# Comp 520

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## Lecture 2 - 2019/01/09

• A compiler transforms source files (eg in Java, C) into target code (eg x86)
• A scanner transforms source file characters into more meaningful tokens
• Keyword - eg if
• Variable identifiers - eg var0
• Syntax/structural elements - eg {
• Note that keywords take precedence over any other rules
• Whitespace is typically ignored
• Language (Comp 330 Review)
• Σ - alphabet, set of symbols, typically finite
• Word - finite sequence of symbols from alphabet
• Σ* - set of all possible words in Σ
• Language - subset of Σ*
• Regular languages - languages that can be accepted by a DFA, and for which regular expressions exist
• At its core, a regular expression contains
• &emptyset; - language with no strings
• ε - empty string
• α for α &in; Σ
•  - alternation
• &centerdot; - concatenation
• * - zero or more occurrences

## Lecture 3 - 2019/01/11

• Scanners
• First phase of compiler
• List of regular expressions; one per token type
• Internally, transforms regular expressions to DFAs
• Algorithm is to match all DFAs against input
• Find the longest match
• If not empty, remove input and return a matching token
• Otherwise, return input as output
• If max length is the same for multiple DFAs, first one is typically used
• Rules can use look-aheads to increase match length, even though token length remains unchanged
• Eg FORTRAN 363.EQ.363; avoids mattching 363. as float
• Context-sensitive grammars
• Eg in C, (a) * b is either a type cast or a multiplication if a is a type or variable respectively
• Solution is to either feed semantic language to the scanner, or run multiple passes
• Scanners should have a . rule at the end to match any unexpected character if no other rules match
• Line numbers in flex
• Manually counting by matching against \n
• Use %option yylineno to get the updated variable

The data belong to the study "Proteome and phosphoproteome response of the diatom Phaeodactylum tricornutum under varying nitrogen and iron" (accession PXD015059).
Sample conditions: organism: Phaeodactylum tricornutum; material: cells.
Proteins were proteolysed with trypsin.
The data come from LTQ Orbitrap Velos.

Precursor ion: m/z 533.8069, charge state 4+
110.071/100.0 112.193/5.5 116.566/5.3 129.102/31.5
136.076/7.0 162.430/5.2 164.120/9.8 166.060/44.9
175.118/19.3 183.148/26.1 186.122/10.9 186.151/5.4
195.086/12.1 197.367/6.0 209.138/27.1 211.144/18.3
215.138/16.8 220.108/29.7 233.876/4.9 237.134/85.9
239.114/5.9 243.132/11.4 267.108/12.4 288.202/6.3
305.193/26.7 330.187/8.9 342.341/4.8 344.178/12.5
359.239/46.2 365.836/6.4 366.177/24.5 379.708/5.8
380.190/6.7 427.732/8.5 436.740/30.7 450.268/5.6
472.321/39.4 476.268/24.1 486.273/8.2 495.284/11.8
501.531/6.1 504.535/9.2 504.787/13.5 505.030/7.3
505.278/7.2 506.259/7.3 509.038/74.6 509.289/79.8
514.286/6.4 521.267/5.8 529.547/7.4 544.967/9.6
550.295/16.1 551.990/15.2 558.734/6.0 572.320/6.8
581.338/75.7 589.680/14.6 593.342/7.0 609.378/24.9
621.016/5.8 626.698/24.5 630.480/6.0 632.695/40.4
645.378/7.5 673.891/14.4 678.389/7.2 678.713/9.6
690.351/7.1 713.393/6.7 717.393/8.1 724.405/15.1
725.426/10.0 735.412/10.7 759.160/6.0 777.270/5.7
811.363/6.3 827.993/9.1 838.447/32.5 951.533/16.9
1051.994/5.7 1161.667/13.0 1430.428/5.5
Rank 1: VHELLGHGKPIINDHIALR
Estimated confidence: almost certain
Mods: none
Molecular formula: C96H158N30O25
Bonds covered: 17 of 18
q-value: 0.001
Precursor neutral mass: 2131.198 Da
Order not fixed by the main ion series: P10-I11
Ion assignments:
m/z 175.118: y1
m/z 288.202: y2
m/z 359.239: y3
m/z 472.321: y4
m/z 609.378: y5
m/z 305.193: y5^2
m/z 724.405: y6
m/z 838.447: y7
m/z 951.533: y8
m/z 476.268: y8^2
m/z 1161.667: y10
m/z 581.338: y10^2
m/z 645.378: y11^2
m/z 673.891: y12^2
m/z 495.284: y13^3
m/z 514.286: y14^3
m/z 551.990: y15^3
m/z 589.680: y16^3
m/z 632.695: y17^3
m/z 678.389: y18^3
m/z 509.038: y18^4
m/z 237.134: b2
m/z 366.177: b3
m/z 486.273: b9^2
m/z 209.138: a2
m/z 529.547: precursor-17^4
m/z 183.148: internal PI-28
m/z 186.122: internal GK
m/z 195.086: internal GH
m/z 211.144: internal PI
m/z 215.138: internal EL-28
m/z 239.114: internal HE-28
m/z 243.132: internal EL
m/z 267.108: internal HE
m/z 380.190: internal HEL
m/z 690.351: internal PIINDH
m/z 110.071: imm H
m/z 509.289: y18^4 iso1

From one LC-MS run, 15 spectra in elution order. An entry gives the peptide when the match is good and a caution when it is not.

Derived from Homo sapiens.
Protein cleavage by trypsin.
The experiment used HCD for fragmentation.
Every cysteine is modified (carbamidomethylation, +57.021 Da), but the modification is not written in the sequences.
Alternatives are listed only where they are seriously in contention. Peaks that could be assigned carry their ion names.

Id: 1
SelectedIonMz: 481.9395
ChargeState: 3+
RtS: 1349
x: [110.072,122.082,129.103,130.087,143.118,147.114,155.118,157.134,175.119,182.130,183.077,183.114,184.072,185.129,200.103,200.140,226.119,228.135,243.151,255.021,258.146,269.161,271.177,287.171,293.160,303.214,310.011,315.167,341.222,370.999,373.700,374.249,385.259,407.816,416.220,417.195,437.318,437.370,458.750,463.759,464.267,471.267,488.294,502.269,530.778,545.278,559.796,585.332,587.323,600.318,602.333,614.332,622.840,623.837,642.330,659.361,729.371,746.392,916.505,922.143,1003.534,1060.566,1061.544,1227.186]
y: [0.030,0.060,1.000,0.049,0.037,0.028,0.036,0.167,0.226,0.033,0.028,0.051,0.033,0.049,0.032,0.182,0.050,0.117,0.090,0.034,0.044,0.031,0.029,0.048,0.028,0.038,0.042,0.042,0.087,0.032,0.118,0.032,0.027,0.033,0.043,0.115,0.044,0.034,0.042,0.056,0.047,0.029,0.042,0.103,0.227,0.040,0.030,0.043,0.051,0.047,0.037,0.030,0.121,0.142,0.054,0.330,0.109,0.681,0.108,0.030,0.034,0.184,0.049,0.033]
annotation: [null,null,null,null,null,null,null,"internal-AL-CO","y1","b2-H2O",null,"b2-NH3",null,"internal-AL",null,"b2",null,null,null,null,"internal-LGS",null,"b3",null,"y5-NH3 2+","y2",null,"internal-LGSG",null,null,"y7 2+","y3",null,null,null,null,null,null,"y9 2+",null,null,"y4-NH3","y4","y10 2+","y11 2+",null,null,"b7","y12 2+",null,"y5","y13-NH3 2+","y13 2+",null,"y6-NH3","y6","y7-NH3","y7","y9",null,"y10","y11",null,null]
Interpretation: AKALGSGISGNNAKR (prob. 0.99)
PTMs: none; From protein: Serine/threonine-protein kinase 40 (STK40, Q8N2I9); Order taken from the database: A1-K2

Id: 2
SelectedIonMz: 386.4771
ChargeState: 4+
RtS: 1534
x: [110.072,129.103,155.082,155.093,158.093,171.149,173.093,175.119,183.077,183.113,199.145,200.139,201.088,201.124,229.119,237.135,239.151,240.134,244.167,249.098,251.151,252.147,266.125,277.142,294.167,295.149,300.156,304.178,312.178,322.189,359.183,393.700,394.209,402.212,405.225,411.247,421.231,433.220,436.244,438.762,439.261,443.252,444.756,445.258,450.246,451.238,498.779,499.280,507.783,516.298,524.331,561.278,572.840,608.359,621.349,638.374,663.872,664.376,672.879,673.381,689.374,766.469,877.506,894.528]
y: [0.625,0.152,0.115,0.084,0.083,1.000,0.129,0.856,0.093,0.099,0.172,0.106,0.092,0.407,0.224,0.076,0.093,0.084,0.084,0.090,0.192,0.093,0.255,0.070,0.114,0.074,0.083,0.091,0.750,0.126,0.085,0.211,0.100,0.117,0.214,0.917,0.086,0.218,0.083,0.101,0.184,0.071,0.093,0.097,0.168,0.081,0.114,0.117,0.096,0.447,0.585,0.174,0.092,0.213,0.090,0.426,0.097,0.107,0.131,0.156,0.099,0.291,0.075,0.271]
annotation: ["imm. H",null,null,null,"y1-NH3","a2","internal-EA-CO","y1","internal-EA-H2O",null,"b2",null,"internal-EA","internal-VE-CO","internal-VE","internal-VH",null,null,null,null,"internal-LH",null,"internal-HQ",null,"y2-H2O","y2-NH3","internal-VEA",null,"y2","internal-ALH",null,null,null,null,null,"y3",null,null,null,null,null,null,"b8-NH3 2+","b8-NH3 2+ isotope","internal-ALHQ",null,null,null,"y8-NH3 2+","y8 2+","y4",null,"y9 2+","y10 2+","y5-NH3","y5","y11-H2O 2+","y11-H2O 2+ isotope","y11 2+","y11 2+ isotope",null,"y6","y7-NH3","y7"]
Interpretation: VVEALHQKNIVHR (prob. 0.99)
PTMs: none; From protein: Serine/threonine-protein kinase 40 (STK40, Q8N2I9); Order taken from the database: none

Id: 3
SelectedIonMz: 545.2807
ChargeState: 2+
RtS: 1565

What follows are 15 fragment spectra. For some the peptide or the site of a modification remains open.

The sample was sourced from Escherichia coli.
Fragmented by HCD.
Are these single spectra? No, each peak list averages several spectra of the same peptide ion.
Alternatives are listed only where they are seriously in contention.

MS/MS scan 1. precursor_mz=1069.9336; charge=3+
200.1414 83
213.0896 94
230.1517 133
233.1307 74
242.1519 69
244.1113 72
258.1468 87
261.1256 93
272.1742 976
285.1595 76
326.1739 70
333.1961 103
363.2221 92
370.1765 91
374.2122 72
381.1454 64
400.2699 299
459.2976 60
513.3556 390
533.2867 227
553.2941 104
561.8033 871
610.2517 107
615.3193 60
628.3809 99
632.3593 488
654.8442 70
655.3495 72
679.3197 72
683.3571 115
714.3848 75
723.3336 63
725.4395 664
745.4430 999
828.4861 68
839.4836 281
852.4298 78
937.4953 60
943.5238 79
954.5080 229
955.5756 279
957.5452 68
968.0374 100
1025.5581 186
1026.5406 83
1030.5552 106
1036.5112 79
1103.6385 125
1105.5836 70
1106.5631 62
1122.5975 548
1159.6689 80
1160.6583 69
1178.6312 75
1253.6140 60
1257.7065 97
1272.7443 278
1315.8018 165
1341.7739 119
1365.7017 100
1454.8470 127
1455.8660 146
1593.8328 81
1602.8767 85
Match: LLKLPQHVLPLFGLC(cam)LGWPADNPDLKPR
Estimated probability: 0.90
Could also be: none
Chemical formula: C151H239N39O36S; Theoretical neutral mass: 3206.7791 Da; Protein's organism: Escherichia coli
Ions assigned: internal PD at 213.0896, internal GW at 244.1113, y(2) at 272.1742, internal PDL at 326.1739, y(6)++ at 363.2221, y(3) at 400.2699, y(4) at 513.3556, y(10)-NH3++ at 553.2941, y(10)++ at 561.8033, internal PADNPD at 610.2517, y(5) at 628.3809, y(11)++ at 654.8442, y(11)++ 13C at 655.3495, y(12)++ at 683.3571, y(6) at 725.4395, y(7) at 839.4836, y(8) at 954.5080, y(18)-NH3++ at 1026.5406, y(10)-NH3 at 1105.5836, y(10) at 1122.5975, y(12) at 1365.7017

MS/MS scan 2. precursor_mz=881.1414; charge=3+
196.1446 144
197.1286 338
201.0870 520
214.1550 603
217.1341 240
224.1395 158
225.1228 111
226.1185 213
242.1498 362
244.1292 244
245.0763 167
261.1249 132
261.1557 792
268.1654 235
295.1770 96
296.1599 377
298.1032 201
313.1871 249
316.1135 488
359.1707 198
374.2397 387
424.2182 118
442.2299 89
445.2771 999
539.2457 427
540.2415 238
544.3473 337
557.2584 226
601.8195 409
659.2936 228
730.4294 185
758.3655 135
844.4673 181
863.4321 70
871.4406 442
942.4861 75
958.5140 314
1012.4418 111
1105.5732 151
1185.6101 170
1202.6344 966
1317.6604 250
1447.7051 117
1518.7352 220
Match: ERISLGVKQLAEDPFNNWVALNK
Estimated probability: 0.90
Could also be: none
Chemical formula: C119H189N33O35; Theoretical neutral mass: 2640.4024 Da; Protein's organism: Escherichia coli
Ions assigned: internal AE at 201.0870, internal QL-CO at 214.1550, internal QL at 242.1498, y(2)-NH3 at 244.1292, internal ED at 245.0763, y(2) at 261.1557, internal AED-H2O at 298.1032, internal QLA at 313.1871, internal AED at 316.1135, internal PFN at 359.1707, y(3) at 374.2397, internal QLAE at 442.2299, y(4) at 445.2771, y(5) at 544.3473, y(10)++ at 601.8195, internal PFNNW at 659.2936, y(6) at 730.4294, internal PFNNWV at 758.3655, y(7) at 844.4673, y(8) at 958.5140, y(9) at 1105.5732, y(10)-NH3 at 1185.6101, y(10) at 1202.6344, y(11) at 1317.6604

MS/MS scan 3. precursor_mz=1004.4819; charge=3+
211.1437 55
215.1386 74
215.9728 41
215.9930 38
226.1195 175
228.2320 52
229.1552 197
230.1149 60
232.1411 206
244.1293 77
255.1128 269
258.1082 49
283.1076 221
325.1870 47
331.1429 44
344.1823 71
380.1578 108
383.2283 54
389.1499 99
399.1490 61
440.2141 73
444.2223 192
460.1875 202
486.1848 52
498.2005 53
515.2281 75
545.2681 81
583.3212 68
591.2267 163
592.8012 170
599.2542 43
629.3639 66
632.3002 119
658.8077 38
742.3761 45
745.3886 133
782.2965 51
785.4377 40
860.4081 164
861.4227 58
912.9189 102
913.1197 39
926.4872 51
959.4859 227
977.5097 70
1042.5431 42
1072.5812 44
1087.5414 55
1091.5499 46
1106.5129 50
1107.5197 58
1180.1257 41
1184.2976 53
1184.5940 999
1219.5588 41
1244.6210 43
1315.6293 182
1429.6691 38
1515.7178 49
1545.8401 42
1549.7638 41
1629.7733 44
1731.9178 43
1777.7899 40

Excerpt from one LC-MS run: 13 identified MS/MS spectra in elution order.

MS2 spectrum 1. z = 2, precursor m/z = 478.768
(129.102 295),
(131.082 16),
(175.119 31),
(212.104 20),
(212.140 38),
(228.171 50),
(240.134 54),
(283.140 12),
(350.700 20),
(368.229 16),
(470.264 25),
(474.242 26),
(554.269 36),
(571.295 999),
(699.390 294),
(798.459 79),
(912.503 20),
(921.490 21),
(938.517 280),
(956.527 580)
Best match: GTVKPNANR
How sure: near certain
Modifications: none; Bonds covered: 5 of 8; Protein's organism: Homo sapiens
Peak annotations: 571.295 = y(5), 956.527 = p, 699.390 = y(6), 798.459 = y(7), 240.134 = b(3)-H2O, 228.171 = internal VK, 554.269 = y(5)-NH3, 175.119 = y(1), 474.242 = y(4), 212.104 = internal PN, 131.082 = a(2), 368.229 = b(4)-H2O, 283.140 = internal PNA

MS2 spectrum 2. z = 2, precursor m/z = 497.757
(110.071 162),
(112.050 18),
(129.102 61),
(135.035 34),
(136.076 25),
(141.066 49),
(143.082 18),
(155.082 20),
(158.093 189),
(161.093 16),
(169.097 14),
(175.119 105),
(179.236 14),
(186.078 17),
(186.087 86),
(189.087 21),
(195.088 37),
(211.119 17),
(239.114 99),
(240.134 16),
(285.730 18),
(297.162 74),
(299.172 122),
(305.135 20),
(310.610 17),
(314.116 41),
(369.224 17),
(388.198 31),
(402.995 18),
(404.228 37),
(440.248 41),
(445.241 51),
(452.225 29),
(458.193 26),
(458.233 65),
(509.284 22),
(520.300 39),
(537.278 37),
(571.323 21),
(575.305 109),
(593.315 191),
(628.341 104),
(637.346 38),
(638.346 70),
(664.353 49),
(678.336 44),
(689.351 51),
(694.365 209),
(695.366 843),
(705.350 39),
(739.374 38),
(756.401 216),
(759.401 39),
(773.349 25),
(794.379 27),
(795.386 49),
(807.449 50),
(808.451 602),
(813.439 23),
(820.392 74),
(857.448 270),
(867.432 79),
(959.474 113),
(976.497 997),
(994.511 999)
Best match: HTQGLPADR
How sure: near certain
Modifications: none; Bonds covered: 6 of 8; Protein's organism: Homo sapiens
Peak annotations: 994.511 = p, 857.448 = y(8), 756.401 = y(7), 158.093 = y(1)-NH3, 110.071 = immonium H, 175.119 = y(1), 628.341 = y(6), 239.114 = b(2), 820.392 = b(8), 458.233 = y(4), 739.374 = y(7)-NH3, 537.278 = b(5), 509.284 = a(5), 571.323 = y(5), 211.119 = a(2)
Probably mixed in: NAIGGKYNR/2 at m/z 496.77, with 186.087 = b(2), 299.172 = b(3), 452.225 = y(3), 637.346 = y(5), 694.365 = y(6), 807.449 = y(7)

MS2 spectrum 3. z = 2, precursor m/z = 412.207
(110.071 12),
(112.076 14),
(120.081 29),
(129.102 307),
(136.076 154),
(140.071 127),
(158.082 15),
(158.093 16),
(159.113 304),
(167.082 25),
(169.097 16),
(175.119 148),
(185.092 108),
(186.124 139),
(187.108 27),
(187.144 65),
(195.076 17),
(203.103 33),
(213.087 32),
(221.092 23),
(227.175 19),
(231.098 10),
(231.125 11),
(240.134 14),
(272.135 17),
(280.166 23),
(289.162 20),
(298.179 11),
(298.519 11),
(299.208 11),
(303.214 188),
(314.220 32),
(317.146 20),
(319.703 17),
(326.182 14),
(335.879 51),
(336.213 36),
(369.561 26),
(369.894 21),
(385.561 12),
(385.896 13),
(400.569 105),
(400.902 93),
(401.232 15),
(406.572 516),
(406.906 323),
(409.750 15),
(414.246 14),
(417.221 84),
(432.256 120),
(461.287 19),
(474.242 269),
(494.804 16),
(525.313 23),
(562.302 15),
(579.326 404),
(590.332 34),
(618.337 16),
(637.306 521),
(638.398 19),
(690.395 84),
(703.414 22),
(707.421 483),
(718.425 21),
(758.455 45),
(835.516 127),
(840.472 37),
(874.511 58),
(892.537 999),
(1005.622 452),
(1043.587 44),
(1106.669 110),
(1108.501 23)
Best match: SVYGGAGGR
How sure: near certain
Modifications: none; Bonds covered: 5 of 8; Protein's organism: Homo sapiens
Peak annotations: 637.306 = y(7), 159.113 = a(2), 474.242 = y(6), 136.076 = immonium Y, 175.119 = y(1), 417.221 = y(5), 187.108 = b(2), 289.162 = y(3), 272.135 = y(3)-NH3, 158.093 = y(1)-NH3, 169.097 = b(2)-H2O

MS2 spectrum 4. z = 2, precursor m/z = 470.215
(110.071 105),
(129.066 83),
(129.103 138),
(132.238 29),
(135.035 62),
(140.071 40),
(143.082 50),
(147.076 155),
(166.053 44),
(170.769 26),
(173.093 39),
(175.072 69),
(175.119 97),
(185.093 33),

• Scanner actions
• Do nothing
• Perform arbitrary computation
• Return a token
• Scanner efficiency
• Reduce number of regular expressions; note that keywords are already valid identifiers

## Lecture 4 - 2019/01/14

• Scanner error handler
• Parser error - check for two consecutive int tokens and fail on match
• Lexical error - create a new rule capturing all integers (allowing 0 prefix), and throw if rule matches
• Parsers
• Second phase of compiler
• Aka syntactic analysis
• Takes tokens from scanner and generates a parse tree using CFG
• Pushdown automata - FSM + unbounded stack
• Used ot recognize CFG
• CFG - Context-free grammar
• V - set of variables
• Σ - set of terminals where V ∩ Σ = &emptyset;
• R - set of rules, where LHS &in; V & RHS &in; V ∪ Σ
• S - start variable where S &in; V
• While DFAs and NFAs are equally powerful, DPDAs do not recognize all CFGs
• BNF - backus-naur form
• EBNF

## Lecture 5 - 2019/01/16

• Parse tree - aka concrete syntax tree
• Built exactly from CFG rules
• Parent nodes form LHS of readwrite rule
• Child nodes form RHS of readwrite rules
• Leaves form parsed input sentence
• Ambiguous grammar
• Multiple parse tree results
• Precedence - order of operations
• Associativity - grouping of operations with same precedence
• Rewriting grammar
• Operands must not expand to other operations of lower precedence
• If left associative, only LHS may expand; if right associative, only RHS may expand
• Dangling else problem - ambiguous if statements without terminating token; solution in C is to match each else with the closest unmatched if

• Missed

## Lecture 7 - 2018/01/21

• Shift - place token from stream to stack; more symbols are needed before applying rule
• Reduce - replace multiple symbols on stack with single symbol according to grammar

• E → T + E
• E → T
• T → num
• [S → #$] • S → .E$ ?
• E → .T + E\$